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It appears that ODBC Trace may not work if you use ADO.NET database drivers from SA 11. I am establishing a connection with the ODBC DSN "dsn=Calibration Data;uid=user;pwd=pass". Is it supposed to work?

If not, I suppose the recommended way to get Database Tracing Data is to use the Application Profiling mode of Sybase Central, correct? Is this possible for only a single client machine?

asked 24 Sep '10, 19:31

Cameron%20Taggart's gravatar image

Cameron Taggart
accept rate: 0%

edited 27 Sep '10, 08:09

Volker%20Barth's gravatar image

Volker Barth

Volker is right, the SA ADO.NET driver is not built on top of the ODBC driver. The ADO.NET driver is a native driver. When you connect using a Datasource or DSN, the ADO.NET driver reads the connection information from the registry, but does not invoke the ODBC driver at all.

(Aside: this is a common area of confusion for our users and we need to do a better job of explaining that ODBC datasources are a good choice for storing connection information, but their use by ESQL, ADO.NET or OLE DB does not require the use of ODBC. Our samples make heavy use of ODBC datasources leading some people to think it is a requirement, when it is definitely not.)

I would recommend against using the generic ODBC.NET driver. This driver is a bridge and adds an extra level to everything. As well, we have found the generic driver to be sort of buggy. Our native driver (iAnywhere.Data.SQLAnywhere) works much better and faster.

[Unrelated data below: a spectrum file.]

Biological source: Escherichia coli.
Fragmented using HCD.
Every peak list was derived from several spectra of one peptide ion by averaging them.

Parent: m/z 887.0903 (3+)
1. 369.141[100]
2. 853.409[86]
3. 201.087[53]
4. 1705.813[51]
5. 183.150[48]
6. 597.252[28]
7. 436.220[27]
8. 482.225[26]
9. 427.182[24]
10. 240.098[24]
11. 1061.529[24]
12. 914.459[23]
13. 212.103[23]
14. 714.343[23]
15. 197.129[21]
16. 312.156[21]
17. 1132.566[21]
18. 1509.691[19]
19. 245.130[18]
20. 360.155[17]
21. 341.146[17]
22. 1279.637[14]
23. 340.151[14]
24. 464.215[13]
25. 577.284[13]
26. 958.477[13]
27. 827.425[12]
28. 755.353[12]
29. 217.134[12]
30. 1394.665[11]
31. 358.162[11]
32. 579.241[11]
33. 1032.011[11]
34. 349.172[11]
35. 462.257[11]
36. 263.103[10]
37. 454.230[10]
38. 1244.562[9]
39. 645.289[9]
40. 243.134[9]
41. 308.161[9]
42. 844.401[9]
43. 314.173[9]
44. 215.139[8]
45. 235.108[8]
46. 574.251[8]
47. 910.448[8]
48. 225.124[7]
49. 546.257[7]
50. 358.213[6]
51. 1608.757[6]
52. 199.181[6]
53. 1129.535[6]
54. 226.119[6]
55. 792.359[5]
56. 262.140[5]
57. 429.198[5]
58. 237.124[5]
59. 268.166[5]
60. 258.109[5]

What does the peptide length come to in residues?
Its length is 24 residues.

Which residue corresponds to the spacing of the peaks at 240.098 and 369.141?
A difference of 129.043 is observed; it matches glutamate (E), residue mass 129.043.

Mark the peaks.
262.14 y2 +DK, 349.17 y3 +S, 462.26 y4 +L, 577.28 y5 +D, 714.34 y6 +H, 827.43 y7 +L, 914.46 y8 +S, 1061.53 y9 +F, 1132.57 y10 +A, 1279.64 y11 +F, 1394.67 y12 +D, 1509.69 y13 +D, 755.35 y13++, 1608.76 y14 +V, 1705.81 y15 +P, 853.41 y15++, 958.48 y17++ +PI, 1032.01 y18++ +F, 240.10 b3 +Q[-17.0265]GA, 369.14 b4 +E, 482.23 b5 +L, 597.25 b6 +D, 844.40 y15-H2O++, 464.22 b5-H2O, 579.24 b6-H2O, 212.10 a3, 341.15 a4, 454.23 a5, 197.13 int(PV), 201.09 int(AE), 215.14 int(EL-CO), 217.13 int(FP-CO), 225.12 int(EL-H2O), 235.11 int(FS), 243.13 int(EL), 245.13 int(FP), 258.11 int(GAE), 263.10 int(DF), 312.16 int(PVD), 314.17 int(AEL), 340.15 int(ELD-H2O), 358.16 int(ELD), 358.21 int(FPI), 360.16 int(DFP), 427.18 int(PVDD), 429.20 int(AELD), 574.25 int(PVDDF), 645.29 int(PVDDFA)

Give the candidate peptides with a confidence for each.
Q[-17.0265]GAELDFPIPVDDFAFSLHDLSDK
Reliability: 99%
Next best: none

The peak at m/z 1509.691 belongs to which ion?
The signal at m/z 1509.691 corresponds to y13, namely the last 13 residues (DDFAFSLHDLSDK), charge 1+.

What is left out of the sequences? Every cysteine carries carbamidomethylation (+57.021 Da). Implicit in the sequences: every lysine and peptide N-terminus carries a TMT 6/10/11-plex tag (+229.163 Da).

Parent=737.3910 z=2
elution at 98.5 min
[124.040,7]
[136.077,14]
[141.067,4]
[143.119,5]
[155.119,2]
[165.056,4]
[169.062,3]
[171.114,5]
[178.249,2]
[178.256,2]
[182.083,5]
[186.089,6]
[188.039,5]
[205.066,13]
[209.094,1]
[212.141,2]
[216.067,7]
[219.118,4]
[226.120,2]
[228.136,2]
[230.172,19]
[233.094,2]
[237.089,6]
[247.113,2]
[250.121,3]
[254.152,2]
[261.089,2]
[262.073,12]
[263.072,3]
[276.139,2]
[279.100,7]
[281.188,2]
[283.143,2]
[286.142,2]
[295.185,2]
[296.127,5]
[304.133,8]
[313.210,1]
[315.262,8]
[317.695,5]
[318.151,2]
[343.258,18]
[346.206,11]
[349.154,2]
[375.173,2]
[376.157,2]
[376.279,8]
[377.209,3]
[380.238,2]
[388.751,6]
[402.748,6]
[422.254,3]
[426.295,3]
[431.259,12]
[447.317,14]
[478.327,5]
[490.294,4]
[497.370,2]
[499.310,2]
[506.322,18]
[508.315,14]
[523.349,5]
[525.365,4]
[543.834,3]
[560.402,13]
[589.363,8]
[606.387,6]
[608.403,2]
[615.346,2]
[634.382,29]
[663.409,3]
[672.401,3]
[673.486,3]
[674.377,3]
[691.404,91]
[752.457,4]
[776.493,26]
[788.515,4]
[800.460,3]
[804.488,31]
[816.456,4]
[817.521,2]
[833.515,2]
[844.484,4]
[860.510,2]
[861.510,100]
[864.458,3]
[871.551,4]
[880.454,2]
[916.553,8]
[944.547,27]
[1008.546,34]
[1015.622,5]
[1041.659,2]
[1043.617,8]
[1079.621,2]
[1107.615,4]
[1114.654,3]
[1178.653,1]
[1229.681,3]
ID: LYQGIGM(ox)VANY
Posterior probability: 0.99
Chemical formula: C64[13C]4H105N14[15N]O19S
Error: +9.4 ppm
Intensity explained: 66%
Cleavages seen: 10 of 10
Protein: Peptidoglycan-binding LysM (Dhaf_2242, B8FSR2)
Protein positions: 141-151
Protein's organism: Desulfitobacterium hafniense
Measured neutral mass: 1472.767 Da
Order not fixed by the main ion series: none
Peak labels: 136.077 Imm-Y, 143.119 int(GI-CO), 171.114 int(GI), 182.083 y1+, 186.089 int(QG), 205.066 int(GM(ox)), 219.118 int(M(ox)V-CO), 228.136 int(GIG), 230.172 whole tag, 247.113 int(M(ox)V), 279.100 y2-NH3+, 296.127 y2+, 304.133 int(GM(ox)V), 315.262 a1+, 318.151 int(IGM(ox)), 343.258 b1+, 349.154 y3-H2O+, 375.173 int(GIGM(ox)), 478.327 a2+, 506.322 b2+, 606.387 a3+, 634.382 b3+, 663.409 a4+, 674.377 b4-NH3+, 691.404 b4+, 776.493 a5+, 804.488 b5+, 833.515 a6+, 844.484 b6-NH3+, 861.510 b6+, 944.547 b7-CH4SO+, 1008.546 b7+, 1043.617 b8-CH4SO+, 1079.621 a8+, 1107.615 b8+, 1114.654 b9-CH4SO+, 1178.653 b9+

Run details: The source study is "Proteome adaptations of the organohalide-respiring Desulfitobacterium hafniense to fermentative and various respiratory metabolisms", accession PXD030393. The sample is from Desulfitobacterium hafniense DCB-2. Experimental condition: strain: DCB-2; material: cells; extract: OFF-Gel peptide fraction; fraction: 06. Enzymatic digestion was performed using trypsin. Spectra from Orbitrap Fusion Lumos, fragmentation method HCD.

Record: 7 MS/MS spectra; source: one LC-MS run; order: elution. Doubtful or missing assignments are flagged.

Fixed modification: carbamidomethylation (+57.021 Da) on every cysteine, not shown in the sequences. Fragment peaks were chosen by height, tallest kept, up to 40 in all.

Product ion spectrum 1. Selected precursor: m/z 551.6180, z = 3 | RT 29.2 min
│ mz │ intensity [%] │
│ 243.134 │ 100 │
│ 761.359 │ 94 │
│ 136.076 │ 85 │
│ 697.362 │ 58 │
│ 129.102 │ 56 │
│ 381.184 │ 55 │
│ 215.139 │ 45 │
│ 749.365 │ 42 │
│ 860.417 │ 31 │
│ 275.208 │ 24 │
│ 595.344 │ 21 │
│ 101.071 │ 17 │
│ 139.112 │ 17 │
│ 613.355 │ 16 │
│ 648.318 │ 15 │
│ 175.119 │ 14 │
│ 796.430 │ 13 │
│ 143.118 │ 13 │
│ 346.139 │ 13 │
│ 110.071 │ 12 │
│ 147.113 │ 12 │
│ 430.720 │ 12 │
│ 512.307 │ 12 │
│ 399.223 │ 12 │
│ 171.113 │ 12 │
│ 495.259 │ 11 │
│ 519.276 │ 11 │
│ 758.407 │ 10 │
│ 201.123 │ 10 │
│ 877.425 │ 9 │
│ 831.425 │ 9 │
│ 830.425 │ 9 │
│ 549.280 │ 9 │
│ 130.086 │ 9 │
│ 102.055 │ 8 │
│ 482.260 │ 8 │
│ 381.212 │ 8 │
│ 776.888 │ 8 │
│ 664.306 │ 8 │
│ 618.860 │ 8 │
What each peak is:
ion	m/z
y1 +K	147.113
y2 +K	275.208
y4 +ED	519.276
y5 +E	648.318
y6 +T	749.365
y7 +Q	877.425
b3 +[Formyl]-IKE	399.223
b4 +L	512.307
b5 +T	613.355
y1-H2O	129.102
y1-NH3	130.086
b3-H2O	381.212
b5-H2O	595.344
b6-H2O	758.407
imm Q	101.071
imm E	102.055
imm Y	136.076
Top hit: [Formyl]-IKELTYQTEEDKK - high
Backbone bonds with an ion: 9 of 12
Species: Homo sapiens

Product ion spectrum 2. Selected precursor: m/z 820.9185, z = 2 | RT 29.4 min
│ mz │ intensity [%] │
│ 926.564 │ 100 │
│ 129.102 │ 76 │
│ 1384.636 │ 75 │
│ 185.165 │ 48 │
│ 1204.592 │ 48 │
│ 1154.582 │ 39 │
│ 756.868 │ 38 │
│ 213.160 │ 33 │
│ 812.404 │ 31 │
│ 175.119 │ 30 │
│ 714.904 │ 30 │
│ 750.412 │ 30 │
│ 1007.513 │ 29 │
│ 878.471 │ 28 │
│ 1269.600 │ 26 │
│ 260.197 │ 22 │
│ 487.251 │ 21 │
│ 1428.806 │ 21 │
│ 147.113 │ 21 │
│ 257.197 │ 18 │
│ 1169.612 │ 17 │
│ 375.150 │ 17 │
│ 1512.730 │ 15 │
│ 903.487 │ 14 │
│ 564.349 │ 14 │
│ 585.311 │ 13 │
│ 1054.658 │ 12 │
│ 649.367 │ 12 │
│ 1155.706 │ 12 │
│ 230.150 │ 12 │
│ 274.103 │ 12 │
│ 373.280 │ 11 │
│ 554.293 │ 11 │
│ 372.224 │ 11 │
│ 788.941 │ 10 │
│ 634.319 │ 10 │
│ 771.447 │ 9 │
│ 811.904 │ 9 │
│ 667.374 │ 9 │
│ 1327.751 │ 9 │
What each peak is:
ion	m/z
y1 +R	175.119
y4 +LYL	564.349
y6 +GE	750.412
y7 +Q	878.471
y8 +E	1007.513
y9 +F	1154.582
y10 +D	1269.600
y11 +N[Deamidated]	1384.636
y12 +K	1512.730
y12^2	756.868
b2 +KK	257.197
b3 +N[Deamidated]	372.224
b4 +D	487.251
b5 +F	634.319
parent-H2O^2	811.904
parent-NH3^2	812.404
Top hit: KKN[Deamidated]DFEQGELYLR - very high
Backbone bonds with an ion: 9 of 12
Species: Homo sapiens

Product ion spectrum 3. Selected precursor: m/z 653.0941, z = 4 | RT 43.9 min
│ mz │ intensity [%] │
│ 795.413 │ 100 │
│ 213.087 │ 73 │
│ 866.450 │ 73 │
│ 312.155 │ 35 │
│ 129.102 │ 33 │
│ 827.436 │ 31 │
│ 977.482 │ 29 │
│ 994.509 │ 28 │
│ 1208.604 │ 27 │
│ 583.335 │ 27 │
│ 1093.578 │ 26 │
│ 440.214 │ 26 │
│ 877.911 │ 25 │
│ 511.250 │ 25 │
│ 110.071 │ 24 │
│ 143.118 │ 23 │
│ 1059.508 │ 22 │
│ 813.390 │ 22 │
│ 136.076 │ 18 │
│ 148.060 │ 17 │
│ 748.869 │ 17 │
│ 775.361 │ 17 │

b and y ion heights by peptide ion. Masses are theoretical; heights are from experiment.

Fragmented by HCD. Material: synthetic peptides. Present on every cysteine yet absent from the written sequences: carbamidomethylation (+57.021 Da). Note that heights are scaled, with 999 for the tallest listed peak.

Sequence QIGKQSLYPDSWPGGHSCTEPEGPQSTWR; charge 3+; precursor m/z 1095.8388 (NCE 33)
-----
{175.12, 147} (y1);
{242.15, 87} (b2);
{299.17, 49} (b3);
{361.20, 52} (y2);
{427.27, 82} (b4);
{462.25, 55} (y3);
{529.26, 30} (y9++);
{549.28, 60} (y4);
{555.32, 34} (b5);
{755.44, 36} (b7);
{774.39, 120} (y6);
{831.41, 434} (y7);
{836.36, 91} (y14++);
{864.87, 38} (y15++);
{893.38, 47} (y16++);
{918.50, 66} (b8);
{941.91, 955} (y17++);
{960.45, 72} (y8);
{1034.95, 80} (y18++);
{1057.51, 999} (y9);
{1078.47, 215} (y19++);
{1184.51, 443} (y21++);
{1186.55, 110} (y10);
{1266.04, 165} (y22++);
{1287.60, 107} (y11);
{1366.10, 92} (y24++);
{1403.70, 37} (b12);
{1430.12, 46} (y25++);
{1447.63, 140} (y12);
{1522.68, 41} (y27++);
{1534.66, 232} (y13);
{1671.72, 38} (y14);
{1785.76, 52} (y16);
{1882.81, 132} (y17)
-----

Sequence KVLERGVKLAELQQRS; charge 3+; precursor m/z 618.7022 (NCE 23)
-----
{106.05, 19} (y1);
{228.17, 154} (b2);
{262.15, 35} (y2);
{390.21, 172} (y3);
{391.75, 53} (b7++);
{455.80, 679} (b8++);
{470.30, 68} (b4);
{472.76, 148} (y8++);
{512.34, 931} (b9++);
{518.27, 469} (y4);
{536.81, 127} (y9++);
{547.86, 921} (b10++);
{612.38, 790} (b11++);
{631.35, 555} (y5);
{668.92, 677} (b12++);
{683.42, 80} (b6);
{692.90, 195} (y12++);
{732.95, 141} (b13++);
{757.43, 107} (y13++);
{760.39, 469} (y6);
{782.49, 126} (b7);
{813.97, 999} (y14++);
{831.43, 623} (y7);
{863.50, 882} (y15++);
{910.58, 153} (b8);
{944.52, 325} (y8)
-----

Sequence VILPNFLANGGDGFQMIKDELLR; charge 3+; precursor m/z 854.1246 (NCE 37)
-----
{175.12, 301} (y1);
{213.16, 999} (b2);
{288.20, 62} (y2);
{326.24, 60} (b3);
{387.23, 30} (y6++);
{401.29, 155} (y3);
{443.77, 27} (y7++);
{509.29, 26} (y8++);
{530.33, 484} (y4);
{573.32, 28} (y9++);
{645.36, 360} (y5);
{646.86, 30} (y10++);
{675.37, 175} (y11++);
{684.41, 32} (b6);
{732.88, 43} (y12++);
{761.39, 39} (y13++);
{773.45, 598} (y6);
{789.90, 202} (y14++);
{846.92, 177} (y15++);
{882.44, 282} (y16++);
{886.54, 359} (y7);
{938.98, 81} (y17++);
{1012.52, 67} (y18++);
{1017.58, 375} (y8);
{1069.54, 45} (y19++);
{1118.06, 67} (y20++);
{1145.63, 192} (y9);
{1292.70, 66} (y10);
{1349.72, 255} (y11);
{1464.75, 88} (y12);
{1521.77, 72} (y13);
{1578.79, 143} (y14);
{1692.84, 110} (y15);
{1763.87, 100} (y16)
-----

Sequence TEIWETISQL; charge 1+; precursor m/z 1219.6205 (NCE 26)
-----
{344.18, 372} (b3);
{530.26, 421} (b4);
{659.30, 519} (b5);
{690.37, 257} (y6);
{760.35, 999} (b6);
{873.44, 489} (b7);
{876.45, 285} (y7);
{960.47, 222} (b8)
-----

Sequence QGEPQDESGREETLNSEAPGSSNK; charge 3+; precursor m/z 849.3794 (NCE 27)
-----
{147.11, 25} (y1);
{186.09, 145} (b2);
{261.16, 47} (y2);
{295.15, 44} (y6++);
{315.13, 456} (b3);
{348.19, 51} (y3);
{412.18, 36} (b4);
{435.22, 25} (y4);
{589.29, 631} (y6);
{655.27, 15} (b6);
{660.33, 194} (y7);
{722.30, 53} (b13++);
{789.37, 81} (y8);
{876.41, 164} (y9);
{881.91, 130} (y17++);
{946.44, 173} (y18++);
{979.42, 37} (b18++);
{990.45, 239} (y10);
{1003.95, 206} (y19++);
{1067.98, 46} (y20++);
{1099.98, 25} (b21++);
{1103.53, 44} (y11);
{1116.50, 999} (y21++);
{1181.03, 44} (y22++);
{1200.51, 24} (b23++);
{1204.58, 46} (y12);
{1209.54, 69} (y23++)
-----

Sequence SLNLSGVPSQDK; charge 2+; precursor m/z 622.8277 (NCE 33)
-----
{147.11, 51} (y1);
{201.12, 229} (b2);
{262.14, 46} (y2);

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answered 29 Sep '10, 15:42

Bill%20Hillis's gravatar image

Bill Hillis
accept rate: 66%

Good point - I agree that this ODBC/DSN confusion should be explained better.

(30 Sep '10, 07:31) Volker Barth

Note: Treat this more or less as some wild guess - I'm no expert at all neither in ADO.Net nor in profiling...

AFAIK the SQL Anywhere ADO.Net Driver is a native driver, i.e. it does not sit on top of ODBC (or OLEDB). Therefore it won't leave any ODBC traces. - The fact that you can use an ODBC DSN in the connect string is just a matter of convenience, i.e. the driver knows how to handle these ODBC entries to collect the necessary connection information.

I do not know what exaclty you want to achieve, but besides application profiling, you might try to use the generic ODBC .Net driver (System.Data.Odbc) together with the SQL Anywhere ODBC driver. That combination should leave messages in the ODBC trace log. However, this might change your application's behaviour compared to the SQL Anywhere native driver and as such, it might not help to find out what you're really looking for.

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answered 27 Sep '10, 08:09

Volker%20Barth's gravatar image

Volker Barth
accept rate: 32%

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question asked: 24 Sep '10, 19:31

question was seen: 2,041 times

last updated: 29 Sep '10, 15:42